The very first Tesla Model 3 rolled off the the assembly line this weekend. The $35,000 all-electric vehicle is Tesla’s bid to enter the mass-market and sell hundred of thousands of cars to customers who haven’t been able to afford the pricey Model S sedan or Model X SUV, both of which go for around $100,000 on average.
So the Model 3 is something of a gamechanger for Tesla. But it might include some other major changes, starting with a longtime feature on automobiles: the traditional instrument cluster.
Drivers are accustomed to getting in modern vehicles and seeing two gauges: a speedometer and a tachometer (the latter tells you how fast your engine is running, expressed as revolutions per minute, or RPM). Years ago, it was common to see only a speedo, but the speedo-tach setup is now routine, even though for most drivers who aren’t piloting Porsches or Ferraris (where the tach is front-and-center), the tach is a useless instrument.
Some vehicles have seen the introduction of digital displays and digital speedometers, either in front of the driver or located somewhere on the dashboard. Audi has kept the display in front of the driver, but turned it into a “virtual cockpit” that can display a range of customized info.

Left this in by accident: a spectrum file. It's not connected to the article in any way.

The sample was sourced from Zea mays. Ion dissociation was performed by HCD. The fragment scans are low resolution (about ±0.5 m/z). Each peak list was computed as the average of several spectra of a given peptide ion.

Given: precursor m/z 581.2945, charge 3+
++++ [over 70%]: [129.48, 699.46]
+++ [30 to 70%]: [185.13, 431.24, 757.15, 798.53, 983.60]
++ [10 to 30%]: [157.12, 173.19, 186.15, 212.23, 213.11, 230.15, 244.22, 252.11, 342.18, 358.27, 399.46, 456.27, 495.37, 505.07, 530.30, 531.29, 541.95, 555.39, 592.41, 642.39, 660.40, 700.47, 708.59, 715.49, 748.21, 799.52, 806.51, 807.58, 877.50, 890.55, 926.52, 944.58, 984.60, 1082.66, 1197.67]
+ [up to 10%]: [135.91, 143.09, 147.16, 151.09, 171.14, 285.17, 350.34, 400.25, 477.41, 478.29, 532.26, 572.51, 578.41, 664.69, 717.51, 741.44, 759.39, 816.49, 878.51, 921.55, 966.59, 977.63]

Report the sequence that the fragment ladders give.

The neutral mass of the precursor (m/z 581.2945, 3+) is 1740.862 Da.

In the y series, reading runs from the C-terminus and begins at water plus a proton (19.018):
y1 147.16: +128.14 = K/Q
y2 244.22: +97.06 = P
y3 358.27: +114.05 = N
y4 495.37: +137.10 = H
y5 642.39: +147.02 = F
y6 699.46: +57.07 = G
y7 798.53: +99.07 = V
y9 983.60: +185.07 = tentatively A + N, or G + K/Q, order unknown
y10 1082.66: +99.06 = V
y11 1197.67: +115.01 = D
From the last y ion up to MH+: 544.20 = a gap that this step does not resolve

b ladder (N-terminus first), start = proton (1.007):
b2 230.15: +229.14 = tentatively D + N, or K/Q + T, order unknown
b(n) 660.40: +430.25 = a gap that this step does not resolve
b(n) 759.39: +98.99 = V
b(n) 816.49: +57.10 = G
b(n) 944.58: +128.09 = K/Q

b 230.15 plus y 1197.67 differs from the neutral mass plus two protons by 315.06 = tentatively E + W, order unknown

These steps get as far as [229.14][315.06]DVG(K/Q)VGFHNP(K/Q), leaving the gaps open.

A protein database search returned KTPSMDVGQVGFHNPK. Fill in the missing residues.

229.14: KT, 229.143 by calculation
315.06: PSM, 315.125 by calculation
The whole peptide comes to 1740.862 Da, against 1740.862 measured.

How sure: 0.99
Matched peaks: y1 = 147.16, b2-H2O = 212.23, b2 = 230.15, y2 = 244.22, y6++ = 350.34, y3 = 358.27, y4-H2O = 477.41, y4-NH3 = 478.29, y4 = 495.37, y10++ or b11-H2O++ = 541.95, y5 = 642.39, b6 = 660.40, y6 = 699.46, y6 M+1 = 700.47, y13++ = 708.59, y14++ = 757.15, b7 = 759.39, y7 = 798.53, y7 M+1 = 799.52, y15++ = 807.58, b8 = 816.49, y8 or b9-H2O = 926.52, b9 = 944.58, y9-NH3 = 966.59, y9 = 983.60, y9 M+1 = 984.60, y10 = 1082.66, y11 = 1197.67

But sounds as if Tesla has eliminated the instrument cluster altogether and will use only a large central infotainment touchscreen to control most vehicle functions and display the data that the good-old analog cluster, with its round gauges, used to. (We don’t know for sure because we haven’t seen interior shots yet, but we checked with Tesla to see if they could confirm the rumors, fueled by some Musk tweets from earlier this year.)
There’s solid manufacturing logic behind this. No instrument cluster means the dash can be cleaner and easier to assemble and install. There was some speculation that Tesla would replace the instrument cluster with a heads-up display, projecting at least speed onto the windshield, but evidently that hasn’t happened yet.
As Tesla CEO Elon Musk has noted, the Model 3 was designed for mass-production — and mass-production at the scale Tesla contemplates, millions of vehicles annually, requires procedural simplicity. Anything you can eliminate is good — even the well-known instrument panel.